A: I have two responses. The first is, I don't think identification is ever helpful. In any situation that feels unacceptable because it's harmful, say it's rape, or war or racial prejudice, and it's manifesting in action, I feel like it's really important to take responsibility for one's own feelings. Which means not identifying. So, say one becomes very angry because there's a nuclear power plant being built next door, one can feel that anger. You sit down and you feel that anger, then you let it go. Then you take action, and it will come from not an angry place but a pure, clear place. This is the difference between war and peace. Anybody who's into the whole anti-war thing and comes from an angry place is just reinforcing anger. It's the basis of non-violence and without it, we are reinforcing hatred. It doesn't mean we become this passive wimp, it means we can be very firm and direct, and the action has much more impact.
An example of this is any two human beings having a disagreement. I know if
somebody comes to me and they're angry and they direct their anger at me, I
don't like it, I get defensive. I naturally put up a block. I've learnt this
especially over the years, living with someone. If I have a problem with
something and I attack, I get a defense. It's natural, we don't like to be
attacked, it hurts, we protect ourselves. But if somebody comes to me and says,
what you did, your behaviour, upset me in this way, this is wrong, I don't want
you to do this any more. then people can hear it, and it's the same whether it's
one-to-one relationships, or group action, whatever it is, if the action comes
from a very deep place of understanding, it has a tremendous capacity to make an
effect. If it comes from anger, you'll always get a defense. I don't think it
has much to do with tradition, whether it's Muslim, or Christian, or Zen or
Theravadan, it's really a personal choice that people make and some people
choose to make that stand and some people don't.
Q: By training I'm a clinical psychologist, and a lot of what you're saying, I think, yeah, that's what I'm doing - do you think there's something purely Buddhistic though about this way of looking at emotions?
A: Emotions usually manifest as physical sensations, and if you can stay with that moment to moment heat, pressure, burning, tingling, whatever it is, it's incredibly freeing, and stay away from the content as much as possible. I think that's a very different angle from most of Western psychology. There are three characteristics of existence in Buddhism, there's dukkha, that sense of unsatisfactoriness, there'sanicca, that all things are changing, and anatta, meaning there's no solid ego entity behind the process, so in turns of working with the emotion with individuals in terms of therapy versus Buddhism, if one is working with the perspective that there's nobody behind the process, it really is just like the sound of a person, to a body sensation, to a thought, to heat, it's just this changing process, and there's no identification with it, there's no "I" there, it's very different from most Western psychology and that's a very deep level.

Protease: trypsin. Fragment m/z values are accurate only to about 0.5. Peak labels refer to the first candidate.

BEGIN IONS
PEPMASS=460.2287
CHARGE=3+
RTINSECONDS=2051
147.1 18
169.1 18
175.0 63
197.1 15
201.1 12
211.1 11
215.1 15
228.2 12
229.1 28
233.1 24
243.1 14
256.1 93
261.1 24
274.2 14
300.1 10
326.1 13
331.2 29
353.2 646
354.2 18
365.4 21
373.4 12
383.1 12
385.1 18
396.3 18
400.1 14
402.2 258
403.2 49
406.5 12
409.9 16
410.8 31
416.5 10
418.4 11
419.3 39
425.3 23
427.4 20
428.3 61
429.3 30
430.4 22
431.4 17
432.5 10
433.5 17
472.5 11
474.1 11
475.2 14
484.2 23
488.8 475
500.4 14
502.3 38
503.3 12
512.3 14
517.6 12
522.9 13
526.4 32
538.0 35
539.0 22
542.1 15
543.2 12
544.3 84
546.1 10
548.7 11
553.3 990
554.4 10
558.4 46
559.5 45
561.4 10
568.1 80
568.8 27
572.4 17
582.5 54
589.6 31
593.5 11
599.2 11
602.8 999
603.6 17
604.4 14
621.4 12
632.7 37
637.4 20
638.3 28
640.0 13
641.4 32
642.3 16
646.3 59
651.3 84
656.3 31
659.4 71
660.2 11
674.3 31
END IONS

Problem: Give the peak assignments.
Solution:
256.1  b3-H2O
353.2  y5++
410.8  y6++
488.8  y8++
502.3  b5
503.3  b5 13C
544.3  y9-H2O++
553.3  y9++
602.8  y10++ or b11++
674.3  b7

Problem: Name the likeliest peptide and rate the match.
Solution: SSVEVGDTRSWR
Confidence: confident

But in terms of Western psychology, to give it its credit, as a child in
terms of human development, one needs to learn that this is a zafu, this is a
rug, this is a glass, there's boundaries, you're working in the world of form,
this is a female, this is a male. In terms of human development, it's essential
for a child to learn this, because it gives the child a sense of security and
safety. If a child gets that protection and security and safety, then as one
grows up and goes through adolescence, there's this security inside to explore
and to be able to face anatta, to face that there's nobody there, and to have
the strength to do that. If the child doesn't have that developed, they're not
going to have the capacity to do that. And you see that with people who are very
deeply troubled, who are in mental institutions. It's very hard for them to
meditate, they don't have the inner strength. So Western psychology is very good
at working to try and develop that sense of form, of boundary, and it can be
quite helpful. I think that they stop at life becoming functional and that's
important, that we can adjust to what's happening, but then there's something
deeper that isn't even talked about.
Q: I was bothered by obsessive thoughts that have the nature of anger, and what I found myself doing this spring is making use of an experience of death as a counterweight. I've been aware that sometimes it's not been effective, it's a bit like the mechanism of a clock, wearing itself down. So I just wanted to ask you about this.
A: I have two responses. One is that when we're drowning I really believe that anything we can do to help us come up for air is essential because it's an imaginary war. If you even had those thoughts playing on a loud-speaker in the room where you're sitting would be amazingly embarrasing because you're just getting caught in this stuff and the reason we're getting caught in it is because we're not able to feel that feeling but there's usually good reasons for it. What's getting triggered is probably very deep. In the Buddha's teaching, he says that greed, desire and hatred have very deep roots in the mind and all the variations on that, even aversion, greed-hatred or greed-aversion, aversion to what's coming up has a very deep root in the mind so if you're drowning, I think reflecting on that has been the most helpful thing for me, any time, any place, because it cuts through it.
And the other response I have is that anything in this world that we can't meet up against and see clearly and let go of, anywhere that's occurring within us, and we all have those places within us where we're not free, we're imprisoned, and we're vulnerable because we're afraid. My own feeling is that that, like homeopathy, where you take just the right amount of the dose of what you're suffering from.